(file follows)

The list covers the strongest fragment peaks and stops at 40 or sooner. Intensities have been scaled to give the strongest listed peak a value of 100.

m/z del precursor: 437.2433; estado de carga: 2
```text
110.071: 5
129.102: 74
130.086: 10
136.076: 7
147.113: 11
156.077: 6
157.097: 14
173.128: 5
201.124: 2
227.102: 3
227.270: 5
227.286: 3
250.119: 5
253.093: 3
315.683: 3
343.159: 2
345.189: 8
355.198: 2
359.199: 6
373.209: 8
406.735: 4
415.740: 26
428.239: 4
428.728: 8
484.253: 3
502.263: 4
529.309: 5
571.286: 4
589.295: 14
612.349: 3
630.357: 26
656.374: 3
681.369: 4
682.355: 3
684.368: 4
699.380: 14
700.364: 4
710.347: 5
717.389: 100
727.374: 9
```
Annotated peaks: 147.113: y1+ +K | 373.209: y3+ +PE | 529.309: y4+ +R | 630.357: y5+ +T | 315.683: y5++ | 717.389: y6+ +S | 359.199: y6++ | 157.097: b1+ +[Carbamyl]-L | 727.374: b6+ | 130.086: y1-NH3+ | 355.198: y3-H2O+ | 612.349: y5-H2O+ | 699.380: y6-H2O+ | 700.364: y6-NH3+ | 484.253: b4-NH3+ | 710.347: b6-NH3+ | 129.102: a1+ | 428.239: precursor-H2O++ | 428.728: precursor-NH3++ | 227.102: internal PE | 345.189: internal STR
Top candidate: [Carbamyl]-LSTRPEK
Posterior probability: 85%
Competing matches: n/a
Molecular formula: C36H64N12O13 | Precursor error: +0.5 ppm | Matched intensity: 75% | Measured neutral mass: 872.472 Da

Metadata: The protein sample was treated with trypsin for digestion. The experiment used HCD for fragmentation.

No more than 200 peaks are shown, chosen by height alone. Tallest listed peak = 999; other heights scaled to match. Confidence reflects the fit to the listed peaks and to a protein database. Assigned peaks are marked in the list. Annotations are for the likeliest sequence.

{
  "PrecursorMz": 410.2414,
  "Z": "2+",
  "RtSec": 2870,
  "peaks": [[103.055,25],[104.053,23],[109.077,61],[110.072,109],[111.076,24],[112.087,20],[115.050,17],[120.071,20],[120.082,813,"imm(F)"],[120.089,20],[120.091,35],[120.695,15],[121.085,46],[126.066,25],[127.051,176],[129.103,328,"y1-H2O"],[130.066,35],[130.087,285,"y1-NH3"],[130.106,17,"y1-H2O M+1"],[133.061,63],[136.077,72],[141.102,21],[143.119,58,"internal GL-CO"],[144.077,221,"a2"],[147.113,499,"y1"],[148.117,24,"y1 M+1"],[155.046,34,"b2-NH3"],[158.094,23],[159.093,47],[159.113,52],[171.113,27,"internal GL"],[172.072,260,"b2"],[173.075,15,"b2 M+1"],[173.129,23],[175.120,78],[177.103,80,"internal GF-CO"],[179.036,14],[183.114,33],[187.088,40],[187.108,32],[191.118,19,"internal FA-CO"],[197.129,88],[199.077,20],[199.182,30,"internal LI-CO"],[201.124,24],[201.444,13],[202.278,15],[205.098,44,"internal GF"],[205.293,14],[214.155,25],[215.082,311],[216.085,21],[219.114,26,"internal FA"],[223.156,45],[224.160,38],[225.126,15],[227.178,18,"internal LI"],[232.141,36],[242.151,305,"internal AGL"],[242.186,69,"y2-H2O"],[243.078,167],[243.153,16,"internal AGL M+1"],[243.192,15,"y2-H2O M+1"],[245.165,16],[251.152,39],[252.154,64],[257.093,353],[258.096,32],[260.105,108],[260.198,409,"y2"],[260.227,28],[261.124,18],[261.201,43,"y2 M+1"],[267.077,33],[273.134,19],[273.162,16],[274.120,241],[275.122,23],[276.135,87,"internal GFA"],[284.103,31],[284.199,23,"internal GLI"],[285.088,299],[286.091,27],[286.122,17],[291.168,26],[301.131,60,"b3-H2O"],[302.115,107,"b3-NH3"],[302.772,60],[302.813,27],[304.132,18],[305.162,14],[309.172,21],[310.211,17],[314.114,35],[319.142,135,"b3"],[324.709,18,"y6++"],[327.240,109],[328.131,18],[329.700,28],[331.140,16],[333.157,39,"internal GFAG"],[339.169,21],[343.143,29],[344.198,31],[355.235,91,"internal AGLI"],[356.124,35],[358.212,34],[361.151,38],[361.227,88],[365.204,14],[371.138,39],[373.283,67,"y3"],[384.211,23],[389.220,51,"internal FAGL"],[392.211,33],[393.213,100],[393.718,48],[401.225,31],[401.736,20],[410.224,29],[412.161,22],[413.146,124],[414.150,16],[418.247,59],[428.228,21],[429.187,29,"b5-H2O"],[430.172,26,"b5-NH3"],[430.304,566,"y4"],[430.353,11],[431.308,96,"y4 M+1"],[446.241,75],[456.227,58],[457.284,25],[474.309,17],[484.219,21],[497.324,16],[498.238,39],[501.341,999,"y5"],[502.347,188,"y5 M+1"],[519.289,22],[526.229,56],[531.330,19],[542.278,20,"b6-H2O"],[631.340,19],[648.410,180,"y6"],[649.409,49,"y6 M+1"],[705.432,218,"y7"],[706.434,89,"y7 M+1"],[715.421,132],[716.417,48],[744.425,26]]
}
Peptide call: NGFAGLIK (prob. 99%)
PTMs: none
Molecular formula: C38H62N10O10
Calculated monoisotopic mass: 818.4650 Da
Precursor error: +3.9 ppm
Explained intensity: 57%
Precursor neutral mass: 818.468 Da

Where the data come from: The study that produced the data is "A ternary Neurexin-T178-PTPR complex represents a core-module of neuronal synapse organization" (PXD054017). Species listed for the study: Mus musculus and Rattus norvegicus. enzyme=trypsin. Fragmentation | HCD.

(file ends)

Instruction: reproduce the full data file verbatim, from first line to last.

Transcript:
The list covers the strongest fragment peaks and stops at 40 or sooner. Intensities have been scaled to give the strongest listed peak a value of 100.

m/z del precursor: 437.2433; estado de carga: 2
```text
110.071: 5
129.102: 74
130.086: 10
136.076: 7
147.113: 11
156.077: 6
157.097: 14
173.128: 5
201.124: 2
227.102: 3
227.270: 5
227.286: 3
250.119: 5
253.093: 3
315.683: 3
343.159: 2
345.189: 8
355.198: 2
359.199: 6
373.209: 8
406.735: 4
415.740: 26
428.239: 4
428.728: 8
484.253: 3
502.263: 4
529.309: 5
571.286: 4
589.295: 14
612.349: 3
630.357: 26
656.374: 3
681.369: 4
682.355: 3
684.368: 4
699.380: 14
700.364: 4
710.347: 5
717.389: 100
727.374: 9
```
Annotated peaks: 147.113: y1+ +K | 373.209: y3+ +PE | 529.309: y4+ +R | 630.357: y5+ +T | 315.683: y5++ | 717.389: y6+ +S | 359.199: y6++ | 157.097: b1+ +[Carbamyl]-L | 727.374: b6+ | 130.086: y1-NH3+ | 355.198: y3-H2O+ | 612.349: y5-H2O+ | 699.380: y6-H2O+ | 700.364: y6-NH3+ | 484.253: b4-NH3+ | 710.347: b6-NH3+ | 129.102: a1+ | 428.239: precursor-H2O++ | 428.728: precursor-NH3++ | 227.102: internal PE | 345.189: internal STR
Top candidate: [Carbamyl]-LSTRPEK
Posterior probability: 85%
Competing matches: n/a
Molecular formula: C36H64N12O13 | Precursor error: +0.5 ppm | Matched intensity: 75% | Measured neutral mass: 872.472 Da

Metadata: The protein sample was treated with trypsin for digestion. The experiment used HCD for fragmentation.

No more than 200 peaks are shown, chosen by height alone. Tallest listed peak = 999; other heights scaled to match. Confidence reflects the fit to the listed peaks and to a protein database. Assigned peaks are marked in the list. Annotations are for the likeliest sequence.

{
  "PrecursorMz": 410.2414,
  "Z": "2+",
  "RtSec": 2870,
  "peaks": [[103.055,25],[104.053,23],[109.077,61],[110.072,109],[111.076,24],[112.087,20],[115.050,17],[120.071,20],[120.082,813,"imm(F)"],[120.089,20],[120.091,35],[120.695,15],[121.085,46],[126.066,25],[127.051,176],[129.103,328,"y1-H2O"],[130.066,35],[130.087,285,"y1-NH3"],[130.106,17,"y1-H2O M+1"],[133.061,63],[136.077,72],[141.102,21],[143.119,58,"internal GL-CO"],[144.077,221,"a2"],[147.113,499,"y1"],[148.117,24,"y1 M+1"],[155.046,34,"b2-NH3"],[158.094,23],[159.093,47],[159.113,52],[171.113,27,"internal GL"],[172.072,260,"b2"],[173.075,15,"b2 M+1"],[173.129,23],[175.120,78],[177.103,80,"internal GF-CO"],[179.036,14],[183.114,33],[187.088,40],[187.108,32],[191.118,19,"internal FA-CO"],[197.129,88],[199.077,20],[199.182,30,"internal LI-CO"],[201.124,24],[201.444,13],[202.278,15],[205.098,44,"internal GF"],[205.293,14],[214.155,25],[215.082,311],[216.085,21],[219.114,26,"internal FA"],[223.156,45],[224.160,38],[225.126,15],[227.178,18,"internal LI"],[232.141,36],[242.151,305,"internal AGL"],[242.186,69,"y2-H2O"],[243.078,167],[243.153,16,"internal AGL M+1"],[243.192,15,"y2-H2O M+1"],[245.165,16],[251.152,39],[252.154,64],[257.093,353],[258.096,32],[260.105,108],[260.198,409,"y2"],[260.227,28],[261.124,18],[261.201,43,"y2 M+1"],[267.077,33],[273.134,19],[273.162,16],[274.120,241],[275.122,23],[276.135,87,"internal GFA"],[284.103,31],[284.199,23,"internal GLI"],[285.088,299],[286.091,27],[286.122,17],[291.168,26],[301.131,60,"b3-H2O"],[302.115,107,"b3-NH3"],[302.772,60],[302.813,27],[304.132,18],[305.162,14],[309.172,21],[310.211,17],[314.114,35],[319.142,135,"b3"],[324.709,18,"y6++"],[327.240,109],[328.131,18],[329.700,28],[331.140,16],[333.157,39,"internal GFAG"],[339.169,21],[343.143,29],[344.198,31],[355.235,91,"internal AGLI"],[356.124,35],[358.212,34],[361.151,38],[361.227,88],[365.204,14],[371.138,39],[373.283,67,"y3"],[384.211,23],[389.220,51,"internal FAGL"],[392.211,33],[393.213,100],[393.718,48],[401.225,31],[401.736,20],[410.224,29],[412.161,22],[413.146,124],[414.150,16],[418.247,59],[428.228,21],[429.187,29,"b5-H2O"],[430.172,26,"b5-NH3"],[430.304,566,"y4"],[430.353,11],[431.308,96,"y4 M+1"],[446.241,75],[456.227,58],[457.284,25],[474.309,17],[484.219,21],[497.324,16],[498.238,39],[501.341,999,"y5"],[502.347,188,"y5 M+1"],[519.289,22],[526.229,56],[531.330,19],[542.278,20,"b6-H2O"],[631.340,19],[648.410,180,"y6"],[649.409,49,"y6 M+1"],[705.432,218,"y7"],[706.434,89,"y7 M+1"],[715.421,132],[716.417,48],[744.425,26]]
}
Peptide call: NGFAGLIK (prob. 99%)
PTMs: none
Molecular formula: C38H62N10O10
Calculated monoisotopic mass: 818.4650 Da
Precursor error: +3.9 ppm
Explained intensity: 57%
Precursor neutral mass: 818.468 Da

Where the data come from: The study that produced the data is "A ternary Neurexin-T178-PTPR complex represents a core-module of neuronal synapse organization" (PXD054017). Species listed for the study: Mus musculus and Rattus norvegicus. enzyme=trypsin. Fragmentation | HCD.